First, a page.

(Editor’s note: This is part one of two. Be sure to keep an eye out for part two, due tomorrow!)
The 2019 running back class is different compared to the last few years. We don’t have any bonafide studs or “generational” talents, but we do have some interesting prospects. Almost every back in this class has a red flag on their profile which is a major scarlet letter, preventing them from being a top tier prospect.
I think this might have been the first time that the Combine negatively shifted the overall value of a running back class. We had two promising ones completely bomb the Combine and none of them really exceeded expectations. Not competing at the event this year might have been the best move for running backs with marginal talents.
When it comes to my comparison model, I like to run the comparisons tight to a player’s height and weight because I want the numbers to be as accurate as possible. This provides a snapshot of how a player could potentially look at the NFL level. Keep in mind, these are athletic comps and don’t take into consideration the player’s production and how they look on tape. It is just a view of a player’s Combine numbers.
My database has athletic metrics from the NFL Combine and pro days from the year 2002 to now. The database has over 550 running backs in it, providing a deep sample of running back talent.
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Myles Gaskin, RB Washington
With four straight 100-yard seasons at Washington, Gaskin looks to make his mark in the NFL once he makes the leap to the next level. He didn’t really wow the crowd at the Combine, but his numbers could be a lot worse. Being compared to Devonta Freeman is never a bad thing. Between the two running backs, Gaskin tested with more burst with similar speed and short-area quickness.
Damien Harris, RB Alabama
The Alabama product is one of the most underrated running backs in this draft class. He posted a ‘good enough’ 4.57 40-yard dash time and a good 37-inch vertical. Unfortunately, we don’t have a gauge on his short-area quickness because he skipped out on the three-cone. He drew some interesting comparables in my model, being compared to Frank Gore and Alvin Kamara. The difference between Kamara and Harris is that Kamara has more burst and that shows in his 39.5 inch vertical. Nonetheless, Harris can do damage if he lands in a promising situation.
Darrell Henderson, RB Memphis
There was a tale of two different stories for Henderson’s 40-yard dash time. His first attempted netted a time of 4.53 seconds. He then ramped things up on this second try by blazing a 4.36-second 40-yard dash. With everything considered, at the end of the day he posted a 4.49 official time on the books. At 5-foot-8 and 208 pounds, Henderson has enough size to make an impact for an NFL team. He just needs to land in the right situation and play to his potential in camp and in games for him to develop into a functional fantasy asset for dynasty leaguers.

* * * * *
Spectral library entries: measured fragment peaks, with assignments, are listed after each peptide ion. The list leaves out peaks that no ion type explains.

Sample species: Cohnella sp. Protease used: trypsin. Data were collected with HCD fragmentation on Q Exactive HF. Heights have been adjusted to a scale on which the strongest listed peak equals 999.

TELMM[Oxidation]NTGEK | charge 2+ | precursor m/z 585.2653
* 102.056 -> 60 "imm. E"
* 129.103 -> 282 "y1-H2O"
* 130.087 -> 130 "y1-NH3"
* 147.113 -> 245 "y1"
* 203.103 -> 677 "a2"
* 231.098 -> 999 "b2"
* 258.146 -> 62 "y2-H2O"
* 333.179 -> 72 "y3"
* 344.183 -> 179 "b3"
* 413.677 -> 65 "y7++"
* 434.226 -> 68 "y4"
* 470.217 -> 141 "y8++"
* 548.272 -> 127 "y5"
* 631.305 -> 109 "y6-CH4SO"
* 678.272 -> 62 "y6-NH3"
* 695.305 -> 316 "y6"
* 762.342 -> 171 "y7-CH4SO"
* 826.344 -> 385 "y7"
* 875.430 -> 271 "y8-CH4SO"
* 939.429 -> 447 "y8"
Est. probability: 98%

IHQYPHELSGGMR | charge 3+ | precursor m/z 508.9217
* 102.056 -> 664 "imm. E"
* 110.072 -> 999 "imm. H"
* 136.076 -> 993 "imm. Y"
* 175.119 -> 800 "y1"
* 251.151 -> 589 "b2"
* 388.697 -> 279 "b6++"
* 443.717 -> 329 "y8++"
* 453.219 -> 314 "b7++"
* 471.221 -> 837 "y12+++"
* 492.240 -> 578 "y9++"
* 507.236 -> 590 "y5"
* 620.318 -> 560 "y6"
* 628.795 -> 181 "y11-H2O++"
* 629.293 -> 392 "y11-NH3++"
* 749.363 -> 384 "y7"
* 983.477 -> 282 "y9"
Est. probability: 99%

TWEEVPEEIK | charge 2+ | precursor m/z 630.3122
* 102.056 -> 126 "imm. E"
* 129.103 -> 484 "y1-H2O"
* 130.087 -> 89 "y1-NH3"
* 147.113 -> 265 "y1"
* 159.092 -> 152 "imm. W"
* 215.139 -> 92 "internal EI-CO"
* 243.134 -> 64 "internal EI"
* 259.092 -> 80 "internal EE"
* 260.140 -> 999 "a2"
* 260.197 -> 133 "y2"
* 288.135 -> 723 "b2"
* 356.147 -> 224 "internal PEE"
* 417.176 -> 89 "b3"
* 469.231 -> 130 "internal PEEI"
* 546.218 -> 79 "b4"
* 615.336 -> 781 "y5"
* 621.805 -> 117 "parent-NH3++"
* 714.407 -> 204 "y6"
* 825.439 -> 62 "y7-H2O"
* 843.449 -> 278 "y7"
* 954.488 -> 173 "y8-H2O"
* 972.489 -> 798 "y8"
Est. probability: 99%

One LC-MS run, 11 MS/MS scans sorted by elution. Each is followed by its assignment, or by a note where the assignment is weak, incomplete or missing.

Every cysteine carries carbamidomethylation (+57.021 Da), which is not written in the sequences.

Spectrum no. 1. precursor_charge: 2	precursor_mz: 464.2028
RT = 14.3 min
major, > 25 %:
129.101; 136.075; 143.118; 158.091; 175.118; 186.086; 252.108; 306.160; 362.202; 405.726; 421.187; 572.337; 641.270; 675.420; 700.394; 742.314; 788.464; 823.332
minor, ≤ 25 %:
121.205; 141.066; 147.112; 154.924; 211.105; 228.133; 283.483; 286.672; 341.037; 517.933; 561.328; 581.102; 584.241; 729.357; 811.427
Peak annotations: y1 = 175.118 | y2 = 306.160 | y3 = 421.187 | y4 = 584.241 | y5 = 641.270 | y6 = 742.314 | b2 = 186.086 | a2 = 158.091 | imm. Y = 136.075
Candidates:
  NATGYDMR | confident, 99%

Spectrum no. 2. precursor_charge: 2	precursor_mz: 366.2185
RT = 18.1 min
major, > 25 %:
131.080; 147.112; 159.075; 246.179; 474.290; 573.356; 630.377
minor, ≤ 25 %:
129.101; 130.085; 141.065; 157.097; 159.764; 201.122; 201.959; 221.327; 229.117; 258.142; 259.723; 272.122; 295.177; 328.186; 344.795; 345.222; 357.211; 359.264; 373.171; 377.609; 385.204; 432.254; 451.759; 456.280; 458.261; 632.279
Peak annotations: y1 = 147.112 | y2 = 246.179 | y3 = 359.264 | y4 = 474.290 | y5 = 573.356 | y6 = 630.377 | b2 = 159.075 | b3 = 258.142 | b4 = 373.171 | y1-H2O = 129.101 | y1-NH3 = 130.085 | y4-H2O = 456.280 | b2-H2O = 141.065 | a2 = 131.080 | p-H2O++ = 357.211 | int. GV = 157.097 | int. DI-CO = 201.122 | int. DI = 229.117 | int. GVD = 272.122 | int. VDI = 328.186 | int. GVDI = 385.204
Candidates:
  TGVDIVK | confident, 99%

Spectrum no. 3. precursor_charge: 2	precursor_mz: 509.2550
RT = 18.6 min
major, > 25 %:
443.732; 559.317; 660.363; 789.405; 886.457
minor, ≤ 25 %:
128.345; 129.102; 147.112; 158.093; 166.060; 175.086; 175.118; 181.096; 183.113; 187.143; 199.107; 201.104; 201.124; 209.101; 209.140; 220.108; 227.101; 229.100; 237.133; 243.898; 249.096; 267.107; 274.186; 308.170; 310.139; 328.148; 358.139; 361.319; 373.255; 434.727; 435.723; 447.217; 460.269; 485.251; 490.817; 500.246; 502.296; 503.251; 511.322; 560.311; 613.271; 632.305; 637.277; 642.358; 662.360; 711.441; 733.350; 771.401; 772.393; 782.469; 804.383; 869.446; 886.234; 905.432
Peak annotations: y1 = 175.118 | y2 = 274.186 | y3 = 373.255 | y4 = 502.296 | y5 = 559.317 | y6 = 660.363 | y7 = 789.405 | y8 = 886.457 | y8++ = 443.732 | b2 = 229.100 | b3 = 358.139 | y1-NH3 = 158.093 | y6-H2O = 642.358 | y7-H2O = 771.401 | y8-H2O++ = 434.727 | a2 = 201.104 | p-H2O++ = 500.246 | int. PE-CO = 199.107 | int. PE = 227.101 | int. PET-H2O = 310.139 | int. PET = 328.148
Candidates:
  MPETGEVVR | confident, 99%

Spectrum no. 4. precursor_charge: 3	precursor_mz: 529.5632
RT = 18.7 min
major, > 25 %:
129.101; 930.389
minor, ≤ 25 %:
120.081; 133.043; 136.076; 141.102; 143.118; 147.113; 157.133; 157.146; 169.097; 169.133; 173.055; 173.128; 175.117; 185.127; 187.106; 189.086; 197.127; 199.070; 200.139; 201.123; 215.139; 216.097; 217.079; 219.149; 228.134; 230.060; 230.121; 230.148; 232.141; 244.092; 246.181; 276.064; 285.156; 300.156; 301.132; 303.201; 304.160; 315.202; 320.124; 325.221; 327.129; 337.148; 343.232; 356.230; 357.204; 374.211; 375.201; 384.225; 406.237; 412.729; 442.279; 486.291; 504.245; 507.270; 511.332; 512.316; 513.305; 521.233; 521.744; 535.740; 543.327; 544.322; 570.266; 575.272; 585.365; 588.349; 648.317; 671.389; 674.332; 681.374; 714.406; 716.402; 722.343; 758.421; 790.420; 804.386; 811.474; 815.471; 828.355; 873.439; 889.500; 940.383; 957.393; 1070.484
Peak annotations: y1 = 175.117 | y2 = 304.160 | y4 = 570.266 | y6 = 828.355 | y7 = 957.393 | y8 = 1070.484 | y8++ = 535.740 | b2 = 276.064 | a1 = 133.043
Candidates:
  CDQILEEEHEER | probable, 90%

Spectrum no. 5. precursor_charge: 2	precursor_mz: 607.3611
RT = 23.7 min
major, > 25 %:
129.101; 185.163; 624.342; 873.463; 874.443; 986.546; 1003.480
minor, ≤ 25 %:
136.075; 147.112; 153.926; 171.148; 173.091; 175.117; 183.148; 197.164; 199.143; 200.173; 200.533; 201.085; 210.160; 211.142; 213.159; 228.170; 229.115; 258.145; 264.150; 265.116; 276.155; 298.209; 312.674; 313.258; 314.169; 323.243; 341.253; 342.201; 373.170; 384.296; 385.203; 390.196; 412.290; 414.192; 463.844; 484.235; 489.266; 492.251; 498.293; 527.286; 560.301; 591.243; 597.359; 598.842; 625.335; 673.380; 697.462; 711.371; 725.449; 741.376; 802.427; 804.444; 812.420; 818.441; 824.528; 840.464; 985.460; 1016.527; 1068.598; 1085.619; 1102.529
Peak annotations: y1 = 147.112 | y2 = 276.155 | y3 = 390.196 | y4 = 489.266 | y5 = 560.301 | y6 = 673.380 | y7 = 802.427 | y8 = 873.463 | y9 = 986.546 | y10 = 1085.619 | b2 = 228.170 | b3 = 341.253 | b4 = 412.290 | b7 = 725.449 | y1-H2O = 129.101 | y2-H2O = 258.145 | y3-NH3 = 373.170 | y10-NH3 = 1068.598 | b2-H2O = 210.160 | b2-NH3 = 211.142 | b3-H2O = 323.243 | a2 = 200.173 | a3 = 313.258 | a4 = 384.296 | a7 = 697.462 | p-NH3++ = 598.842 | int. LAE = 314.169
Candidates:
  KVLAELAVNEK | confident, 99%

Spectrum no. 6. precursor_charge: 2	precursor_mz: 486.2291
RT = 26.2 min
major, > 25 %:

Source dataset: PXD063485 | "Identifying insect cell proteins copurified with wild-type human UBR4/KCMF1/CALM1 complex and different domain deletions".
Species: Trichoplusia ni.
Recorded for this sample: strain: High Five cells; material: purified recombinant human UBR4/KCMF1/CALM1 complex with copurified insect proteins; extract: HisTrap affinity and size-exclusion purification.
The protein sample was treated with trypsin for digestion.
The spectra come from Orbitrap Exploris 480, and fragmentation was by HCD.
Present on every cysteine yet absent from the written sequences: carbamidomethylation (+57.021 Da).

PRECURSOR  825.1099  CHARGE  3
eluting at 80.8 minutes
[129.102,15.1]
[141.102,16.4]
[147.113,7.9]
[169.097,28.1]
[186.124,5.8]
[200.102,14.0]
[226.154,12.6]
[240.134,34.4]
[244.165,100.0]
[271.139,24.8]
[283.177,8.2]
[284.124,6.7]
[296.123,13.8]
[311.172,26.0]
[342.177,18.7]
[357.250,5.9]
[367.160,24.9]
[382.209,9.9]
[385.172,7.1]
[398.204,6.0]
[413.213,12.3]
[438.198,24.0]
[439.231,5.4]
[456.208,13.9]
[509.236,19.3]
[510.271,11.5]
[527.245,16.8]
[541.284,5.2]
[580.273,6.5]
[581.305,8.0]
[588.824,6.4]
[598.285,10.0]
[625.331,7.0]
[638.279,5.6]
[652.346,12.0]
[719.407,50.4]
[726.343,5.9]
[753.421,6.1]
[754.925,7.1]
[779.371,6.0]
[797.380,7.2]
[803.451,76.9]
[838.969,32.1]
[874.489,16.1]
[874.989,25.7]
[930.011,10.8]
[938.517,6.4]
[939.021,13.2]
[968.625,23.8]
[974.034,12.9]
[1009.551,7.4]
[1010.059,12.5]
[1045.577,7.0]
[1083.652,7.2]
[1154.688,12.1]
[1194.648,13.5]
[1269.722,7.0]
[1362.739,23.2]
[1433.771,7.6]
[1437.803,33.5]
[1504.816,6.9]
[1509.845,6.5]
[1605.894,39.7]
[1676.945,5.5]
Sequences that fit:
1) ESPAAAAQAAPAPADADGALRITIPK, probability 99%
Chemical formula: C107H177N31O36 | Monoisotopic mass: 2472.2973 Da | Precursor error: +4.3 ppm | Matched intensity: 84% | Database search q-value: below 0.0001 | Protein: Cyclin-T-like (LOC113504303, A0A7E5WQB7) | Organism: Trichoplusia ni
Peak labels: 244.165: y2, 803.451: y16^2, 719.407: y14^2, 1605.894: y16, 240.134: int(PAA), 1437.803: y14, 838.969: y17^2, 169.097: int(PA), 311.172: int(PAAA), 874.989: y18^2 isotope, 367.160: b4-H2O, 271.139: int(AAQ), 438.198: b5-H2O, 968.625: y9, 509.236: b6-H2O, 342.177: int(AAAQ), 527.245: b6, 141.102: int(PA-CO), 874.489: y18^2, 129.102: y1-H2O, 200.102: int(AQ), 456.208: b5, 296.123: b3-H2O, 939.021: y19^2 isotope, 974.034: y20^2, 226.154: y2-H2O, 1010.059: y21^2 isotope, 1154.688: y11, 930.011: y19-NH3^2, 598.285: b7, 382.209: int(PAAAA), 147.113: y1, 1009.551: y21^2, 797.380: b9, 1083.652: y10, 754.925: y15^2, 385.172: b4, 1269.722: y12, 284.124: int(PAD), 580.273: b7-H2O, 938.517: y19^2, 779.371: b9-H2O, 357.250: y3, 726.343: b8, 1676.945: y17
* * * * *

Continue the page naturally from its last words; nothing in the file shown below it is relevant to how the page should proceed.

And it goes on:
Justice Hill, RB Oklahoma State
Hill made some money. Not only did he run a 4.4 40-yard dash, but he displayed burst by hitting a 40-inch vertical. When it comes to size and speed he compared to Ray Rice. However, we don’t know how they compare in short area quickness, because Hill didn’t run the three-cone but Rice and the rest of the running backs listed in his comparison table don’t hold a candle to his 40-inch vertical.
Elijah Holyfield, RB Georgia
Something went horribly wrong here. As you can easily see, Holyfield didn’t fire at the Combine. This was one of the worst performances from a heavily-touted running back prospect in recent memory. His 6.4 yard per carry average in 2018 doesn’t reflect this sloth-like athleticism. When we look back at his performance at the Combine we can gather one of three things: He’s either a poor athlete, injured or doesn’t care enough to prepare for this event. None of these options help his stock or are good excuses for this dismal output. Even after he ran the 40-yard dash, he still participated in the drills. I don’t know if he tapped out, but he decided to skip out of the three-cone when he obviously didn’t have much else to lose.
The Combine isn’t the end-all-be-all. He still could turn things around and deliver a solid performance at his pro-day. Right now, we have to be concerned about his suboptimal results at the Combine.
Travis Homer, RB Miami
Homer is another talented running back prospect who was flying under the radar going into the Combine. His 4.48 40-yard dash combined with his 39.5-inch vertical makes him one of the most athletic running backs in the draft class. The fact he compares to Christian McCaffrey as an athlete is very encouraging. Of course, there are some differences – you are never going to have exact doppelgangers when it comes to prospects. Homer has the potential to excel as a pass-catching specialist at the next level.